To Gaurav Sharmasenior journalist
Indians are known for their love of music.
However, unlike the prevailing notion in the West of knowing Indian music primarily through the Bollywood film industry, the scene is incredibly diverse.
The musical history of the subcontinent begins with Indian classical music and divides into Hindustani and Carnatic music. Then came the Indian folk, and each region of the country had its own version. Indian rock and pop dominate the charts these days.
It is therefore clear that New Zealand’s Indian community would have brought their musical roots back to their new homeland.
But until recently, the music scene was confined within the community. There were community-run schools that taught voice, dance, and musical instruments, and hundreds of students studied the arts each year.
However, things are starting to change and this year is particularly noteworthy as the Indian community enthusiastically celebrated NZ Music Month in May.
Musicians and artists across genres, cities and even age groups contributed to the celebration.
It all started with Manjit Singh, who runs the Indian Music and Rhythm School in South Auckland. Singh organized an Indian music and jazz collaboration called Takadimi on May 2 at the Auckland Jazz and Blues Club.
He then performed with Maori musicians Rob Thorne and Aloha Jansen at the Ministry of Ethnic and Communities Cultural Correro.
Daljeet Kaur provided vocals and Teja Singh performed the rubab (an Indian instrument similar to the lute).
“We performed Indian classics in Raga Yaman Kalyan,” Singh said.
“We also organized an evening of Indian classical music called Baitak, organized by the music charity Nard, which is dedicated to raising awareness of Indian music and culture.”
Singh’s students also held an introductory session on Indian classical music at Auckland’s Papatoeto Library.
“Talented musicians, beautiful singers and amazing dancers have shared their expertise in the fusion of folk music, Bollywood and Indo-Western music,” the Papatoeto Library said in a May 31 Facebook post. rice field.
One of those events, under the banner of the Indo-Western music group Ragtime, saw Singh with renowned pianist Ben Fernandez, who has been a regular on-call guest on the Governor General’s invitation list for over a decade. team up.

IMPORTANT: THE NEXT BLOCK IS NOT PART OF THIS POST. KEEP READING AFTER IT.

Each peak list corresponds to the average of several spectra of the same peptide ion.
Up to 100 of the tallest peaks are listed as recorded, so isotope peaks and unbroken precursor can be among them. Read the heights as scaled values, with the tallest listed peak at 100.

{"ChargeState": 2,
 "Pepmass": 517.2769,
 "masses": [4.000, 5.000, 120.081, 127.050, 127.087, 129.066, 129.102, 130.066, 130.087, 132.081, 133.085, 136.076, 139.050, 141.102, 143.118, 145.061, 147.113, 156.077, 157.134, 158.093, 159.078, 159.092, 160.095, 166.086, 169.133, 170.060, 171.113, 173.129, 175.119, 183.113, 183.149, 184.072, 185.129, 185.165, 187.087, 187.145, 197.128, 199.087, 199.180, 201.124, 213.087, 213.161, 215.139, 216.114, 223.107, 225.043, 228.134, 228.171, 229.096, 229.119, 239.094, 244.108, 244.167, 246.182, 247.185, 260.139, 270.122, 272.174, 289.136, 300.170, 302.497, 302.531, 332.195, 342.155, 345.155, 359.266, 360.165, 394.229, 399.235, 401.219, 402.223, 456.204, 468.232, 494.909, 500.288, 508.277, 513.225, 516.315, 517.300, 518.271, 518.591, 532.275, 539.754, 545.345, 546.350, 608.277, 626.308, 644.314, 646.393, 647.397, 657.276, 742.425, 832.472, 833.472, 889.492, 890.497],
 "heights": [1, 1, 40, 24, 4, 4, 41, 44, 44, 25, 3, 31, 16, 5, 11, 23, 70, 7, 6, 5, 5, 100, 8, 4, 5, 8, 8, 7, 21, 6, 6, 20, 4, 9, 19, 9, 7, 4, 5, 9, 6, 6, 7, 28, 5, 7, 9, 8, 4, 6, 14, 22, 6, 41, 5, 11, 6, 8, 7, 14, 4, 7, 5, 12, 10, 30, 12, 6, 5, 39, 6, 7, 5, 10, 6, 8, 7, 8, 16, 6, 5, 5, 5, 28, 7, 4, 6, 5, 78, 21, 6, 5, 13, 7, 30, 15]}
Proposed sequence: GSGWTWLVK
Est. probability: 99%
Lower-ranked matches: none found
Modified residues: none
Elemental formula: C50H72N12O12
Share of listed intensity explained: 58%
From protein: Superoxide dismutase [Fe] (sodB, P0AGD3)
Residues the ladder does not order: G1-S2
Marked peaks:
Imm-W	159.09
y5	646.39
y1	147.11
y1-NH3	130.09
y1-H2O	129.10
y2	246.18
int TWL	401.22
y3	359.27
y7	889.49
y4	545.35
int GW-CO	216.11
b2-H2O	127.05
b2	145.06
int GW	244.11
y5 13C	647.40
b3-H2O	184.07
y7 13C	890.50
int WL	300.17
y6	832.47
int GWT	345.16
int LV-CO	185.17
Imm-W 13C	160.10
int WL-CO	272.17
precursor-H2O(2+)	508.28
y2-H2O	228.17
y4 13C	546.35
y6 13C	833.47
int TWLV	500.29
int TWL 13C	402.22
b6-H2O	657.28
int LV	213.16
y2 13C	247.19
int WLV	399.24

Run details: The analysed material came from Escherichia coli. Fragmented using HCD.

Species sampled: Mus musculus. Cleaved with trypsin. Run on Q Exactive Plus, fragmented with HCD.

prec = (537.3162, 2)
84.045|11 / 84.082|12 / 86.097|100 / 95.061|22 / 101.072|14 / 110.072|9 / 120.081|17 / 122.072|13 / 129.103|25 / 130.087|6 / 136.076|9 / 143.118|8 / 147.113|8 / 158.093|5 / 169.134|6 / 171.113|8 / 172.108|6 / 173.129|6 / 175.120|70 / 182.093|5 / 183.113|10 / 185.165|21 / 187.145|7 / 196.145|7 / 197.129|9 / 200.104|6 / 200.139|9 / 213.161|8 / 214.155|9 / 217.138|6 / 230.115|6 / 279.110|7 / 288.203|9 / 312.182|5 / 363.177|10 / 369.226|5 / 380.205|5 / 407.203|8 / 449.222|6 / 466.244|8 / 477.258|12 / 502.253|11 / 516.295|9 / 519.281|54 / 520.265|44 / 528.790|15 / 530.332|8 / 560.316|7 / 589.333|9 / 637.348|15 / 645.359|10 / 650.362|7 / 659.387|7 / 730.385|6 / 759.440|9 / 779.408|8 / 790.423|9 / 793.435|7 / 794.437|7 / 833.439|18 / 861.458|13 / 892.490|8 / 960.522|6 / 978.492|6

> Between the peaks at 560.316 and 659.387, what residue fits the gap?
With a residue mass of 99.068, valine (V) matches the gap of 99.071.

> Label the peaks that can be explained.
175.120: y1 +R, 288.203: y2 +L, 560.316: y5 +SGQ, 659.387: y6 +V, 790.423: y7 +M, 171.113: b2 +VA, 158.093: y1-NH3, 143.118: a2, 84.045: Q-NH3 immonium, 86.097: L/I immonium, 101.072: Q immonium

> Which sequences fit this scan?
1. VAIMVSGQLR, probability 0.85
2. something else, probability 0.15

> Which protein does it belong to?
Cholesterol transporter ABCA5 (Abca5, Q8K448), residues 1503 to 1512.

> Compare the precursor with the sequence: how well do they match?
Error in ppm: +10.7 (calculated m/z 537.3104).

“New Zealand’s music community is very open,” Fernandez said.
“I feel people here are always looking to learn new ways to make music. We are very honored to share our rich heritage with the musicians here in Aotearoa.”
His sentiments echoed with Basant Madhur, a well-known local percussionist who runs the Sargam School of Indian Music in West Auckland with his father.
“On May 19th, we went to Havelock North High School to experience Indian classical music for students and teachers. I was invited by a certain Joel Wilton, a drummer himself, who was very interested in learning the nuances of our tabla,” Maduru said.
“Our family is rooted in music. My father taught music at a university in India. After retiring, he joined me here and today we have over 150 students studying vocal, sitar and tabla. , and even learned Kathak (an Indian classical dance), some of which were performed at the Brockhouse Bay Library as part of a month-long celebration.”
Maduru also participated in the event “Drummer’s Day Out” hosted by Umbrella Creative on May 27th.
“It was an opportunity for all of us percussionists to share and learn from each other’s musical traditions.”
On the outskirts of Auckland, Revati Performing Arts, a Christchurch-based school that teaches classical Indian dance Bharatanatyam and Carnatic music, held its annual Sangeetam program on 21 May to celebrate New Zealand Music Month. .
At the concert, in addition to classical melodies, there was also a corner of contemporary Indian music.
As the end of the month approaches, one of New Zealand’s youngest pop artists, 10-year-old Aanvika Santhanam (aka Aanvi S), releases her debut EP, emotions.
“Arnvy has released two singles so far, ‘Music Is My Religion’ and ‘I See You’, the latter dedicated to the people of Ukraine,” said Arnvy’s mother, Suba. Narasimhan said.
“Francis Dickinson, who has mentored musicians such as Lorde and Sixty Sixty, helped her develop her songwriting skills and played a key role in her debut EP.”